Gwen Stefani has been in and out of The Voice during its run, and has reportedly scored sizable paydays the last couple of times she was a coach. Stefani was reportedly paid $10 million for her first go-round (Season 7) which is typically higher than most first-time coaches on the show. Then her pay reportedly (via CheatSheet) ballooned up to $13 million in Season 12, as she and beau Blake Shelton negotiated a sweet deal to play up their romance.
Stefani popped back in the franchise following Adam Levine's exit, and while we don't know for sure, one would think the entertaining pop star could've negotiated a sweet deal for her latest season on The Voice. Something above $13 million doesn't feel out of the question, especially given that the show no longer had to pay Levine after that season. Plus, Gwen Stefani will be exiting once more after this season, so the show could potentially pay less for first time judge Nick Jonas the following season and still come out ahead on what it would've paid Levine.
Though he's no longer with The Voice, it's worth mentioning Adam Levine as he was one of the show's most-prolific and highest paid coaches. Word is that Levine walked away from a big payday when he left The Voice, with many outlets reporting that he was pulling in $14 million a season. Why would the Maroon 5 front man walk away from such a big check?
There's been a lot of debate on what lead to his unexpected exit, and whether it was Adam Levine's or NBC's decision. There were reports of Levine embarrassing executives at upfronts, and also rumors that his "frenemy" rivalry with Blake Shelton was a lot more vitriolic behind the scenes than what audiences saw on television. Ultimately, Levine is doing fine post-exit and enjoying the time off, and who knows, he may one day return to The Voice once whatever led to his exit blows over.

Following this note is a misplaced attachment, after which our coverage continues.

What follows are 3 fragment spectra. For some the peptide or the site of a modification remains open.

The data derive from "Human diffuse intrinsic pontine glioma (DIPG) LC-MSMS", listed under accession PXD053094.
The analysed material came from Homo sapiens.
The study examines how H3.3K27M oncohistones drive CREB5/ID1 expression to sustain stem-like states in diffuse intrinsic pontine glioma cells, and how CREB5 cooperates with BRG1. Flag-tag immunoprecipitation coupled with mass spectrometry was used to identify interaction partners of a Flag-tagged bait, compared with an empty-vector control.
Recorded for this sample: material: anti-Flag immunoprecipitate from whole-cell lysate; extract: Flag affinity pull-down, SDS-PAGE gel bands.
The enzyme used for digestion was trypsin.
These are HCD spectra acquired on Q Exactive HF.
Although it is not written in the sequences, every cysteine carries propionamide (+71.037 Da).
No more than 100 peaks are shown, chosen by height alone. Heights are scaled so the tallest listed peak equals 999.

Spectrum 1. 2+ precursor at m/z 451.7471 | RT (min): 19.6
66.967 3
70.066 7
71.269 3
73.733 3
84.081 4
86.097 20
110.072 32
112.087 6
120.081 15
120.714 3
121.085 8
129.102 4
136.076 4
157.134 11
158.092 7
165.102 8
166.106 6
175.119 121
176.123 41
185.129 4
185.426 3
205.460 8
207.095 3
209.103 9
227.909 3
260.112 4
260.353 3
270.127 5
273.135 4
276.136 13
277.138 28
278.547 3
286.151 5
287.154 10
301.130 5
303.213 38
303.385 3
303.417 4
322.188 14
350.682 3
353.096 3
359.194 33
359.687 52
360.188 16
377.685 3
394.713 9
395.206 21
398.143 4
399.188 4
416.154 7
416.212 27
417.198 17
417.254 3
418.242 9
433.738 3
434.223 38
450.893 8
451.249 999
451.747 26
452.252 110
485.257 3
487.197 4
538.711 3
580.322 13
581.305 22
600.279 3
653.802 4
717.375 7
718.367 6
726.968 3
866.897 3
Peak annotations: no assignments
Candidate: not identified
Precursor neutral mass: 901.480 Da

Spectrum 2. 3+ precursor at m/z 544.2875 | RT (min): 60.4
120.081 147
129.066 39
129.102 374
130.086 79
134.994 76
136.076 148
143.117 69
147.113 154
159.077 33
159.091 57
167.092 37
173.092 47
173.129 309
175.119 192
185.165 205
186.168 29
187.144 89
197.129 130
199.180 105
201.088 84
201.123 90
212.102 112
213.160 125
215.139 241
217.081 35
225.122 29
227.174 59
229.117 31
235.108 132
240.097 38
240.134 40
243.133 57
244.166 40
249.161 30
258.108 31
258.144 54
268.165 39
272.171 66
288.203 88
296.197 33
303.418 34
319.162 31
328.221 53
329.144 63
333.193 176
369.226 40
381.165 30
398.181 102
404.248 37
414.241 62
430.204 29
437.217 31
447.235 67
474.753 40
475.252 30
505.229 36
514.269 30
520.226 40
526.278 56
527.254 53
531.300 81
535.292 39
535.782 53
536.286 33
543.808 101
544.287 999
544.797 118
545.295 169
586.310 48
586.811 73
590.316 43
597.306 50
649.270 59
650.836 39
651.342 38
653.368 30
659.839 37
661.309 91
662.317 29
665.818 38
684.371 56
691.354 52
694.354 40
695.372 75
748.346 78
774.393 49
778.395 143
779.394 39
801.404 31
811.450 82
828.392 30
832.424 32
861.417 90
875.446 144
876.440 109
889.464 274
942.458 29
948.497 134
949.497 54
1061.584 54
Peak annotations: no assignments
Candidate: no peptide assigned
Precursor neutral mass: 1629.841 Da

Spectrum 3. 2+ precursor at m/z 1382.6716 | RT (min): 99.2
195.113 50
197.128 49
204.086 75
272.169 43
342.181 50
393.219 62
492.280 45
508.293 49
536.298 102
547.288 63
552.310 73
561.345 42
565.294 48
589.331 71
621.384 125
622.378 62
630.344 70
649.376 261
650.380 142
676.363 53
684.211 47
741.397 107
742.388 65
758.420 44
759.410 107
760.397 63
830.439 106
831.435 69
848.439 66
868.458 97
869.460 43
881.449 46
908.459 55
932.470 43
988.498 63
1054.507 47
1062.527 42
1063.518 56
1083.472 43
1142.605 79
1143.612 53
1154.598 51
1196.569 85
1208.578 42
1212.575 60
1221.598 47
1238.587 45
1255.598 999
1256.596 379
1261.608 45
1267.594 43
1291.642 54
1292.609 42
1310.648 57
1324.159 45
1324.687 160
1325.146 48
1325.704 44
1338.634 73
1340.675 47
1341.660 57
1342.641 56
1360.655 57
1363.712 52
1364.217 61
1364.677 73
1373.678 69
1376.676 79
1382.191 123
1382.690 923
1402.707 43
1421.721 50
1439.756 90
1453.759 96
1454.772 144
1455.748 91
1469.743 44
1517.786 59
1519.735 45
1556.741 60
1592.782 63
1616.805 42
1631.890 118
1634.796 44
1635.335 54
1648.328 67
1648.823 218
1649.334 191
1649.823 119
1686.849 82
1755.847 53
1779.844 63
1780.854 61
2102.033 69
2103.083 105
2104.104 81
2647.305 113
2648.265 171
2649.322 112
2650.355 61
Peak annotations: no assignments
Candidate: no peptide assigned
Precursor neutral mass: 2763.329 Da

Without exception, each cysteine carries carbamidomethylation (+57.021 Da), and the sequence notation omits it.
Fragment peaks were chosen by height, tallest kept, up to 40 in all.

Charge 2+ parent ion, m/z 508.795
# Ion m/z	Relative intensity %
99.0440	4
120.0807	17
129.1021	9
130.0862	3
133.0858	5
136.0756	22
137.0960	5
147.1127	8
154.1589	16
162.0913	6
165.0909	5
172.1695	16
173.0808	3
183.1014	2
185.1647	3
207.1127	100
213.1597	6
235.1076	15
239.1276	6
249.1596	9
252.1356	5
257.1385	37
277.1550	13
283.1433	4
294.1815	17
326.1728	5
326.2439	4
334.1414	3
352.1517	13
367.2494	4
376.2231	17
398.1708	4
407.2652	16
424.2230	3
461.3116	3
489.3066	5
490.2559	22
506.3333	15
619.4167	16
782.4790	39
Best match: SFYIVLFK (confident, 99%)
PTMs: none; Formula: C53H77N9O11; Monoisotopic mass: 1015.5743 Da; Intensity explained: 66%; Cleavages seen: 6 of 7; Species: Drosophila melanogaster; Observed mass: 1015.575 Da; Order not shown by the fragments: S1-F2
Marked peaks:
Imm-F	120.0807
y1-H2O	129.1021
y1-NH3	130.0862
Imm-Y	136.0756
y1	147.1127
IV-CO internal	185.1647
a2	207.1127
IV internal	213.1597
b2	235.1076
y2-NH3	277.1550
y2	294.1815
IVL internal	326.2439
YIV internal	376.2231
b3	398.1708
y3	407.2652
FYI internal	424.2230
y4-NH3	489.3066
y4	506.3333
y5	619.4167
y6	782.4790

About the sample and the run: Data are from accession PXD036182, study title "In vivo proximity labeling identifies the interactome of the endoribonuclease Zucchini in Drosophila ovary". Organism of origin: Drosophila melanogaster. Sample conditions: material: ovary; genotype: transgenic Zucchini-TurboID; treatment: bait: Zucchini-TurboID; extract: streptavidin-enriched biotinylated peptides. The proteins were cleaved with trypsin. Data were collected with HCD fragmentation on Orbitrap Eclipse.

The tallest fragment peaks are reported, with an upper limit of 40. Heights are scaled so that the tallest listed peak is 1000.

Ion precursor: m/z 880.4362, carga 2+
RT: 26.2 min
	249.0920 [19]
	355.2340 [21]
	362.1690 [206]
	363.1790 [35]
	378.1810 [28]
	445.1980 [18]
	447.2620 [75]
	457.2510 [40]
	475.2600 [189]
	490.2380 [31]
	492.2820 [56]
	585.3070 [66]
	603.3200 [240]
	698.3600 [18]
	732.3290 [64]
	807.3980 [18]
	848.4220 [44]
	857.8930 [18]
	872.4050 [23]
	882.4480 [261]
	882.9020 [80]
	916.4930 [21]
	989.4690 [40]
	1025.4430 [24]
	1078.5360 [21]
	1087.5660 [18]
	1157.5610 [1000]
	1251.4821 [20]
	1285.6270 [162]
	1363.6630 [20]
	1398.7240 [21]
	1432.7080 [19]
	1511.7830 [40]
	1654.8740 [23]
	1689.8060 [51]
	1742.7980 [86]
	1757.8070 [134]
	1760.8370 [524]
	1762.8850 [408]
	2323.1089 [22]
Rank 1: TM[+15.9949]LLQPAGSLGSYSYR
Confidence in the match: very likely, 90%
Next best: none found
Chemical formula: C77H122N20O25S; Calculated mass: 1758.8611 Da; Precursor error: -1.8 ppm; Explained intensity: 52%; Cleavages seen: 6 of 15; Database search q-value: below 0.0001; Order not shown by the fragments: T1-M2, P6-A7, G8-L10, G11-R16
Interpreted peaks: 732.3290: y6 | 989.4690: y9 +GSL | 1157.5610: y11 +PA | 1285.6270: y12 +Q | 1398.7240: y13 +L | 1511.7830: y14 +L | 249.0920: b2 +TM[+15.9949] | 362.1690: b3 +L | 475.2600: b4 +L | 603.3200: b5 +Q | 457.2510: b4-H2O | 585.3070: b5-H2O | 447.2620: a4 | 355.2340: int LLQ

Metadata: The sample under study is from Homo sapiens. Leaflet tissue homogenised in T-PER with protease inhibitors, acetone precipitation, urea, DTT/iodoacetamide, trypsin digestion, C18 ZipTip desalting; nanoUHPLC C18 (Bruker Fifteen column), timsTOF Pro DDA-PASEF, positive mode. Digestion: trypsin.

Christina Aguilera hasn't been on The Voice since Season 10, but she's worth mentioning while we're talking about coaches and pay. The pop star is reportedly one of the highest paid coaches to appear on the show. Her Season 3 salary (via The Wrap) was a whopping $17 million. Aguilera later took a pay cut closer to $12.5 million around Season 5, which put her below Adam Levine and Blake Shelton.
Like Levine, Christina Aguilera has since left the show, citing a need to move on from the NBC singing competition. There was nothing "dirty" about this exit, though Aguilera did say she felt the show was more about creating good television than fostering a successful music career for contestants. Chances are she probably won't return to the show after those comments.
The Voice airs on NBC Mondays and Tuesdays at 8:00 p.m. ET. Stick with CinemaBlend for more updates on the competition, and for a look at what's happening with television this fall season.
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Mick Joest is a Content Producer for CinemaBlend with his hand in an eclectic mix of television goodness. Star Trek is his main jam, but he also regularly reports on happenings in the world of Star Trek, WWE, Doctor Who, 90 Day Fiancé, Quantum Leap, and Big Brother. He graduated from the University of Southern Indiana with a degree in Journalism and a minor in Radio and Television. He's great at hosting panels and appearing on podcasts if given the chance as well.